As the HUD Secretary, Cuomo presented himself as the spokesman for the nation’s poor, travelling around the country to show that, even in a time of prosperity, many people were left behind. He was given to fierce denunciations of those who, in his opinion, used federal dollars to mistreat the vulnerable. In 1997, the department sued A. Bruce Rozet, a HUD landlord, accusing him of taking kickbacks from a management company called Insignia Financial, which ran his buildings. According to a press release from HUD, which was cited in a 2006 Village Voice story, the department’s mission was to provide housing for the needy—“not to provide lives of luxury for con artists stealing from our programs.” Cuomo called the case “the largest ever brought by HUD” and condemned “the abysmal conditions” that he said tenants were forced to endure in projects that had been “poorly maintained” by Insignia.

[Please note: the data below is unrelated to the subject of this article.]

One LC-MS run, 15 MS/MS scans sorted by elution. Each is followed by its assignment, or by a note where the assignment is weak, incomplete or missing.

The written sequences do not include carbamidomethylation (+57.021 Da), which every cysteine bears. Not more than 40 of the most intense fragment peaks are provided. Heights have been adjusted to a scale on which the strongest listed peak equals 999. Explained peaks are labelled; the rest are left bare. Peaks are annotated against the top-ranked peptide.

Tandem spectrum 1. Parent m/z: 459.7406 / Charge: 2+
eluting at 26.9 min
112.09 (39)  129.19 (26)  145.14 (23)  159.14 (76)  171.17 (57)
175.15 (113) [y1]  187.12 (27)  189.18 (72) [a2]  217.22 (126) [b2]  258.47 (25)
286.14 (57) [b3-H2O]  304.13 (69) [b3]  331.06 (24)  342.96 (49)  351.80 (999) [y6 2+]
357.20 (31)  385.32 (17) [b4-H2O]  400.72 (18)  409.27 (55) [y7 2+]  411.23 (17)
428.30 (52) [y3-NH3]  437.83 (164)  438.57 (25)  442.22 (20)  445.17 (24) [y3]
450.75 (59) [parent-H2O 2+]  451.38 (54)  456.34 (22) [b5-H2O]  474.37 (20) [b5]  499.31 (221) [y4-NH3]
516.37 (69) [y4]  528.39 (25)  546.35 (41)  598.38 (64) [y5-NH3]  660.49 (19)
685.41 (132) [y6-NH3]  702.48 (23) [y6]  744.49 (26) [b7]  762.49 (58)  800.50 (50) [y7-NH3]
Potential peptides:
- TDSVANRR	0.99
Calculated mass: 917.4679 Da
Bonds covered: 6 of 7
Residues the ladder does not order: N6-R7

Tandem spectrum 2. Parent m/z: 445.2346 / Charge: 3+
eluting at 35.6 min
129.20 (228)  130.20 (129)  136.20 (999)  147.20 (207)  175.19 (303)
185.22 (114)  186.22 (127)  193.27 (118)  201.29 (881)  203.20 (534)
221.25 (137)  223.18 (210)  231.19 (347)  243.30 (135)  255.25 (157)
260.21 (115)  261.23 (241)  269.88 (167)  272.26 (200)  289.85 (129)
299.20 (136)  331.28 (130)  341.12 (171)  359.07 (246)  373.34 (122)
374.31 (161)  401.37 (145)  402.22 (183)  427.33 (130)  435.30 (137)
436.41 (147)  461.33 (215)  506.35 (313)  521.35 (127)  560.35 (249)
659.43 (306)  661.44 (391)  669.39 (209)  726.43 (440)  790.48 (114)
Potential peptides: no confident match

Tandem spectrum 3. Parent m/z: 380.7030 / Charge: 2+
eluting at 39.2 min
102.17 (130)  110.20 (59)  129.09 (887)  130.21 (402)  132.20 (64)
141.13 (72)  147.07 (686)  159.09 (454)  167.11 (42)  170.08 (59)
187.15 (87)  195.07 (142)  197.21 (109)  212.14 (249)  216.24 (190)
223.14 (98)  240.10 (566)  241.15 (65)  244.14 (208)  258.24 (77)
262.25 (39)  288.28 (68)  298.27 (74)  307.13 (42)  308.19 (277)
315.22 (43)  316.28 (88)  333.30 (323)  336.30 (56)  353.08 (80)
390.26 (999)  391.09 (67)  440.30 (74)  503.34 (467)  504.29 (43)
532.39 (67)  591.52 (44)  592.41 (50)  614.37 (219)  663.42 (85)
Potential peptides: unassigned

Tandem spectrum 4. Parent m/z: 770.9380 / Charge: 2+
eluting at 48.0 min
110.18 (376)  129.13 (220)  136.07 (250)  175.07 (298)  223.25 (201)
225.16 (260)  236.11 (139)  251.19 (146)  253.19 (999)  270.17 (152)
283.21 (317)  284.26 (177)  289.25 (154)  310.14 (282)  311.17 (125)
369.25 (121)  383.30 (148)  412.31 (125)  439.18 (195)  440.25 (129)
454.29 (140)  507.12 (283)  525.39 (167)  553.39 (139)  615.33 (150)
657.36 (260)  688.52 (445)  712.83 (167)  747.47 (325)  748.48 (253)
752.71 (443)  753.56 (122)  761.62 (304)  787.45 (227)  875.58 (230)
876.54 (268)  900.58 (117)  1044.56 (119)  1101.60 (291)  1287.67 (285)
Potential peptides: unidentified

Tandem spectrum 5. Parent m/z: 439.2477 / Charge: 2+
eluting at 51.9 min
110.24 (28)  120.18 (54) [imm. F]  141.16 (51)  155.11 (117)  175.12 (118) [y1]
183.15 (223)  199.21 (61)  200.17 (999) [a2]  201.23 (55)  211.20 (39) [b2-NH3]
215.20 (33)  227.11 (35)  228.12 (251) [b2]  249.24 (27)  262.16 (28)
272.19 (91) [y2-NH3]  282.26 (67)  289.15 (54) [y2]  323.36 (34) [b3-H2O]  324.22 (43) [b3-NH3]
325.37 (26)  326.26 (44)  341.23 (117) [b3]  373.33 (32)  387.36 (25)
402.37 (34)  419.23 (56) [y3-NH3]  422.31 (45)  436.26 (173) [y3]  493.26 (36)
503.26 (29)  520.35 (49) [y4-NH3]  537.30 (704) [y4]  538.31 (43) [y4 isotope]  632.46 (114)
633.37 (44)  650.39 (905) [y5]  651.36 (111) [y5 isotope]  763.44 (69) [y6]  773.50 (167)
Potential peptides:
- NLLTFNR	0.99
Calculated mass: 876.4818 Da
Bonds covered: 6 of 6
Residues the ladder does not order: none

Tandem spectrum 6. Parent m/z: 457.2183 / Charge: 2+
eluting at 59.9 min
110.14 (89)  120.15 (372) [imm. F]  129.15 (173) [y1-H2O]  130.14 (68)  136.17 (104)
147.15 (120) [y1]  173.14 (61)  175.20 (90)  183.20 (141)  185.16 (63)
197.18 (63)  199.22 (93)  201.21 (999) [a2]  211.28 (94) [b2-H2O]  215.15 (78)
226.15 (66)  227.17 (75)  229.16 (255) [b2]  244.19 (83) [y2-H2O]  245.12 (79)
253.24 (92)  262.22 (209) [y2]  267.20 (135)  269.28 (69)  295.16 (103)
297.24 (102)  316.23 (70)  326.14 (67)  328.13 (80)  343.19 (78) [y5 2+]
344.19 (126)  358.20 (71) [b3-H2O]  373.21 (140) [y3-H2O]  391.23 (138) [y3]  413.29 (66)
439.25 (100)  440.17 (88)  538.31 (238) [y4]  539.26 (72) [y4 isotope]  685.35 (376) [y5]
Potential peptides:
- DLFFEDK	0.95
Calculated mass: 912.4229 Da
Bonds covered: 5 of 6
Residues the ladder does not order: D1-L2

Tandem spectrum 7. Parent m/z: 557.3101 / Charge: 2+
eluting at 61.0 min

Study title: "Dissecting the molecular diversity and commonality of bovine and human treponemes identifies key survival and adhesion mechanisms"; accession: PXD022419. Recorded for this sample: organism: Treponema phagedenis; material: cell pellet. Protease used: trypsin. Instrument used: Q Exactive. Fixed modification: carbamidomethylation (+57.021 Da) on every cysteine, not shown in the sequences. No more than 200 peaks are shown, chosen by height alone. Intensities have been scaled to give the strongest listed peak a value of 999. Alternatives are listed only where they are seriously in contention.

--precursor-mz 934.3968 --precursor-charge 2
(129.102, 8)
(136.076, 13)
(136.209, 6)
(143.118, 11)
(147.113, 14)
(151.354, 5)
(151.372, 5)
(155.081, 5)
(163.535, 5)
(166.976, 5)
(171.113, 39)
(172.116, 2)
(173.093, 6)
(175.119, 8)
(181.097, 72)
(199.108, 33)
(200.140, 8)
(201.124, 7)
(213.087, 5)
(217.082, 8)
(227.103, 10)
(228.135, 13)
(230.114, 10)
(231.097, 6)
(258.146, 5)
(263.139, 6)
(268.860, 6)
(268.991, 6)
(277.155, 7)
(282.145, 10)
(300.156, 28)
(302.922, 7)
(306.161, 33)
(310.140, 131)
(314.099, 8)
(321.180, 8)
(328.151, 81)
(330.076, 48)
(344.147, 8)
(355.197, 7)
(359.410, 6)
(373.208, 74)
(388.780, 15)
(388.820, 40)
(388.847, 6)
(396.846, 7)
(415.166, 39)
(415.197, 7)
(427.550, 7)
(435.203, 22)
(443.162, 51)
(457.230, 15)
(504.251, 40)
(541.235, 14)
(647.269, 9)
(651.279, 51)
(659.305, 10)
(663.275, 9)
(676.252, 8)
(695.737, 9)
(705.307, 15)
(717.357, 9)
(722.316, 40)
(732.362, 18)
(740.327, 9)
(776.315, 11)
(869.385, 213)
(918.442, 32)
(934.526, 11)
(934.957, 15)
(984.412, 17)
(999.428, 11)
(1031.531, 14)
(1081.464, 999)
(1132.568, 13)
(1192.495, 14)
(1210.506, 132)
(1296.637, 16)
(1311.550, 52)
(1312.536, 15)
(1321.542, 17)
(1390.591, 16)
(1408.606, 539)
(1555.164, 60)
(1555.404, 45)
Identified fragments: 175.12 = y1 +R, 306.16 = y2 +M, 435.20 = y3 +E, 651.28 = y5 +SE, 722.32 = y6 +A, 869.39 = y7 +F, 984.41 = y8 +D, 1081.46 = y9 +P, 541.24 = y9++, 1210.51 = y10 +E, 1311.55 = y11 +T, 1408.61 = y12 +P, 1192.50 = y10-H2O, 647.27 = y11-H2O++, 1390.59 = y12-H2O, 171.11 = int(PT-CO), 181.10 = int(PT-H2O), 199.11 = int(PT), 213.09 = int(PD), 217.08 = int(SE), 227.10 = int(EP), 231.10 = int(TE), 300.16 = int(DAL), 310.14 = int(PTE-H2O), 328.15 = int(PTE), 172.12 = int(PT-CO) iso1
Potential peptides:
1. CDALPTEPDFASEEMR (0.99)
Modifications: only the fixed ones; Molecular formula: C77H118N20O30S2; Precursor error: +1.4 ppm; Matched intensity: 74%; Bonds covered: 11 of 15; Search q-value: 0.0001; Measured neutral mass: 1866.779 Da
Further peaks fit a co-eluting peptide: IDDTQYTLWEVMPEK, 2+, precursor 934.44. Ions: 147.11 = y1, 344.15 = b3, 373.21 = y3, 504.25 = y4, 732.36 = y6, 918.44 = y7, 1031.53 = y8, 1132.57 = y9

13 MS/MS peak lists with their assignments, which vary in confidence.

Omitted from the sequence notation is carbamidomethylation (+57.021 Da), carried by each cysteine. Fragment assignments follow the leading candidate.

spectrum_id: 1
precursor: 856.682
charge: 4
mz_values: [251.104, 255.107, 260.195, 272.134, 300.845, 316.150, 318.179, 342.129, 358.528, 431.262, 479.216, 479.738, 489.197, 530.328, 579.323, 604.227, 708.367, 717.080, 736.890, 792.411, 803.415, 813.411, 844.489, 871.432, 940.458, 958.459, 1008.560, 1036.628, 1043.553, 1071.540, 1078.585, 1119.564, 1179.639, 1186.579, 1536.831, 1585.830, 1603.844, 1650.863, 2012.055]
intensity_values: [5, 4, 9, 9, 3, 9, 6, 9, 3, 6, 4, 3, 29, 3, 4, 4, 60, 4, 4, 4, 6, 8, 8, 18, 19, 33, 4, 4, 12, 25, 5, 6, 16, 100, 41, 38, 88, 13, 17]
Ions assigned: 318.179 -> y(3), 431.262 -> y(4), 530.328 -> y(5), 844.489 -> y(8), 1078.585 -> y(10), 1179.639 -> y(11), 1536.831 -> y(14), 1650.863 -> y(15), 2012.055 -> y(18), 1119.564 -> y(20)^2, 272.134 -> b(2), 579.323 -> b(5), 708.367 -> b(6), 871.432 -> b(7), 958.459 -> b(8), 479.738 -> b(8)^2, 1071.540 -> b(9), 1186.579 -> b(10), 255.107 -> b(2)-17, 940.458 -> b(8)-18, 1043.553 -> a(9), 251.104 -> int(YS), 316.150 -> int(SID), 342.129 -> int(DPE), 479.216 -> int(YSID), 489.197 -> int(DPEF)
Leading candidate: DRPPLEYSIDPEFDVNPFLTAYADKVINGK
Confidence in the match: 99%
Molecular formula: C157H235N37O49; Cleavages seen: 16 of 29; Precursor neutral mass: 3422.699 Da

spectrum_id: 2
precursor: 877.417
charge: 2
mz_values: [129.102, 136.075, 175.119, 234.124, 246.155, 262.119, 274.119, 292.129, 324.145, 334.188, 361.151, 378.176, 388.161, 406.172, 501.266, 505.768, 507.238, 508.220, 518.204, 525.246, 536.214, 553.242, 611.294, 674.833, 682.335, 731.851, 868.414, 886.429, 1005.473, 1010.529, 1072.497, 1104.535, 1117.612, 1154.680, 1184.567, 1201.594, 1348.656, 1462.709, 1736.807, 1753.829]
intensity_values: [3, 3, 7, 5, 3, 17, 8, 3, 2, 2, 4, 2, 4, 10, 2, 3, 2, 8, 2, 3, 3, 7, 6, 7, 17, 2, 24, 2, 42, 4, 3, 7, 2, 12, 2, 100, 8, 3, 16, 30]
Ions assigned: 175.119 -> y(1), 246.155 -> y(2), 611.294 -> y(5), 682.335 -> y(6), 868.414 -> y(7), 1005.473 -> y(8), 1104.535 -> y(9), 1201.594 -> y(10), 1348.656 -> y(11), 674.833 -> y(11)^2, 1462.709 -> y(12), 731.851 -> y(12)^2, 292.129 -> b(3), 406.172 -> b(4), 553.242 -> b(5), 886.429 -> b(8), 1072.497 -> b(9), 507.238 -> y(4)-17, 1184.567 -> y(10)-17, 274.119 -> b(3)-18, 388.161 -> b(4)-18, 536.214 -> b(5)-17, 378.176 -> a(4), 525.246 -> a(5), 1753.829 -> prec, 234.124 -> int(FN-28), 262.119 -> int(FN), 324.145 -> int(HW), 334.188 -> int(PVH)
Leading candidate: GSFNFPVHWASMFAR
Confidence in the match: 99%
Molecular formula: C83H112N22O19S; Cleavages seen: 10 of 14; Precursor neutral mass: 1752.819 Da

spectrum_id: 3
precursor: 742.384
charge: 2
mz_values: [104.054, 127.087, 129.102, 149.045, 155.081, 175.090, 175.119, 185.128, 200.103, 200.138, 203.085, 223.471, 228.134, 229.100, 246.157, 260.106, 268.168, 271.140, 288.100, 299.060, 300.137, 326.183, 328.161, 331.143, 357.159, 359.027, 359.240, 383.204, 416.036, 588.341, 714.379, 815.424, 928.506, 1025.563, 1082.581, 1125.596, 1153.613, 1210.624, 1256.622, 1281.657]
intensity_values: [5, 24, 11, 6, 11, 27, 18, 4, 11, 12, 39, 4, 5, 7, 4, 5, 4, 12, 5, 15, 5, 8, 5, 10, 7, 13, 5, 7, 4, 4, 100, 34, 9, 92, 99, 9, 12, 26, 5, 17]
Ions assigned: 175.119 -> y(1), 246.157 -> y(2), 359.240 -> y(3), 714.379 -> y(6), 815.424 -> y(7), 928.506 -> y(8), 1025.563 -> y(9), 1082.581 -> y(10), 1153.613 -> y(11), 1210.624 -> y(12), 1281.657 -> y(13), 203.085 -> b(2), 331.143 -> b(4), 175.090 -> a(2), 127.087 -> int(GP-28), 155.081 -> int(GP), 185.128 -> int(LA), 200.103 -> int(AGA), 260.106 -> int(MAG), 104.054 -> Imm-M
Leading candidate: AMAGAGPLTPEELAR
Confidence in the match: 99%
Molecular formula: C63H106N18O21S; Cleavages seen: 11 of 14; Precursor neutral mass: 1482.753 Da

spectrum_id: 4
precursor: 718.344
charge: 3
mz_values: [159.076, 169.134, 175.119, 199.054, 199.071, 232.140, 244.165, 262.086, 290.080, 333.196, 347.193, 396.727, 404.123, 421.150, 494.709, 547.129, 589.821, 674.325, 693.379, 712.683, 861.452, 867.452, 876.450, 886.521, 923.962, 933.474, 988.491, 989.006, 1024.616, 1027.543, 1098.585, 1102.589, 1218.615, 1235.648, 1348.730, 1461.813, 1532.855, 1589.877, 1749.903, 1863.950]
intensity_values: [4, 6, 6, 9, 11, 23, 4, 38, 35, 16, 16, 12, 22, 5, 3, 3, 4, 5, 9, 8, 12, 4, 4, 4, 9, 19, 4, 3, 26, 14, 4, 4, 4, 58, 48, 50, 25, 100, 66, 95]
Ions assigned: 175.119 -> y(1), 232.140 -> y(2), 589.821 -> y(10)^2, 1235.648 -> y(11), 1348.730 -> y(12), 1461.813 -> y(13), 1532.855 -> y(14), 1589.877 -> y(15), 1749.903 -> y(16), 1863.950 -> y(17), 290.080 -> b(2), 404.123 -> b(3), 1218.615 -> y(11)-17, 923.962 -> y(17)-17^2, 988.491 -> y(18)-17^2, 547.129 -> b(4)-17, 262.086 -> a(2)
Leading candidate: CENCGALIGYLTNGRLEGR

After the election, Cuomo’s marriage disintegrated, in a rancorous battle chronicled in detail by the local tabloids. The divorce was eventually settled, without litigation, but Cuomo found himself an outcast—single, unemployed, and repudiated by the New York political establishment. His salvation began in an unlikely place. He was visiting a real-estate executive in New York, and another prominent businessman happened to be in the office—Andrew Farkas, who had been the chief executive of Insignia Financial, the company that Cuomo denounced in such strong terms as HUD Secretary.
Cuomo went to work for a new commercial real-estate venture that Farkas established, and, as the Times has reported, he was paid more than $2.5 million in three years.
When, in 2006, Pataki decided not to seek a fourth term, Eliot Spitzer, who had enjoyed great success as the state attorney general, had a clear shot at the governorship. Cuomo decided to run for attorney general. The finance chairman of his campaign was Andrew Farkas.
Wednesday, March 18, 2015
New York politics
From the New Yorker's lengthy article about Andrew Cuomo: